Why it's important to create boundaries around your dependencies
Take care not to let too much of your code depend on third-party code!
- External dependencies evolve in a way you do not control
- Their newest version including some critical bugfixes may introduce breaking changes in an API you use or even remove the functionality you use
- They may stop being properly maintained
- Your own requirements relevant to the dependency may change
- All of this can force you to change the way you use the dependency or even replace it with another dependency
Boundaries around dependencies
Consider creating a boundary around the external dependency that decouples the rest of the system from it (this boundary is sometimes called an Anti-Corruption Layer):
- The public interface of that boundary should be written in terms of what your system needs from the dependency
- Logic inside the boundary will be specific to the interaction with that particular dependency.
- This also applies when the external dependency is another system!
- In that case, it often makes sense to set up some kind of validation for the responses from that system
- If the API of the dependency changes or you replace it, the boundary protects you from having to change all code that used the dependency. As long as you can fulfill the contract specified by the public interface of the boundary, no code outside of the boundary has to be aware of the change.
- Especially useful if you consider the dependency to be a temporary solution that is sufficient for now but will most likely need to change in the future. The boundary allows you to avoid premature complexity by going for a simple solution, while keeping your options open regarding the upgrade to a more complex solution.
- You can also use the boundary to create some automated tests for the specific functionality that your system needs to get from the boundary. By testing against the boundary, you don’t have to change your tests in order to be able to test a new version of the dependency or even a replacement.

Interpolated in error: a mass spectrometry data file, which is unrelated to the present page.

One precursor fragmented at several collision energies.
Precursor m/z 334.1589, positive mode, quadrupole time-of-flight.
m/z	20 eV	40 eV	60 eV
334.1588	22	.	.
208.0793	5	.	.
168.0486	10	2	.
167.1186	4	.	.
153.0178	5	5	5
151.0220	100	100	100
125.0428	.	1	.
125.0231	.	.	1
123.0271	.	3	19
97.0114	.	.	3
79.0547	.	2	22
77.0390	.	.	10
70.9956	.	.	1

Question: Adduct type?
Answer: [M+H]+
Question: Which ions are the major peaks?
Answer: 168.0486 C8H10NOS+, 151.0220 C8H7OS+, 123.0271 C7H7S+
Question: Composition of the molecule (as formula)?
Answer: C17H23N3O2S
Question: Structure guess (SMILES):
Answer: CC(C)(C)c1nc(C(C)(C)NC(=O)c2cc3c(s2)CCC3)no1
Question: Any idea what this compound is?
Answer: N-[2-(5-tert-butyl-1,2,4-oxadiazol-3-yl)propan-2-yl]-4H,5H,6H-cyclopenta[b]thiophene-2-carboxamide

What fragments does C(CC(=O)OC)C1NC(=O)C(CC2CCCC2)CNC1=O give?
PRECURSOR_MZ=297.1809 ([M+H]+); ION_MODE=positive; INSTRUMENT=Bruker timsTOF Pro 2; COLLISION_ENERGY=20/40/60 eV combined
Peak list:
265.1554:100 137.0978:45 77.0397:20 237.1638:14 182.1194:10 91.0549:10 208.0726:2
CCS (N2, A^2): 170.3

Be extra careful with frameworks
- Frameworks tend to dictate the structure of your application and may even ask you to base your domain objects on the abstractions they provide. If you allow this, it will be very difficult to get the framework out afterwards.
- An opinionated framework dictating the structure of your application can also be a good thing, allowing team to focus on building functionality rather than discussing the ideal structure
- For more flexibility, it can help to let the framework operate on some kind of separate representation of your domain objects instead of the domain objects themselves. Your boundary could then take care of performing the necessary translations between that separate representation and the actual domain objects.
- Can require a lot of overhead in terms of additional classes, getting data in and out of DTOs to pass between layers, taking care of things that your framework would normally automatically take care of, ...
- Might not be worth it!
- Tightly integrating a framework into your application should be a conscious and well-motivated decision
- Clean Architecture (book by Robert C. Martin)
- Building Evolutionary Architectures (book by Neal Ford, Rebecca Parsons and Patrick Kua) (summary slides )
- Our Software Dependency Problem
- Is it common practice to validate responses from 3rd party APIs?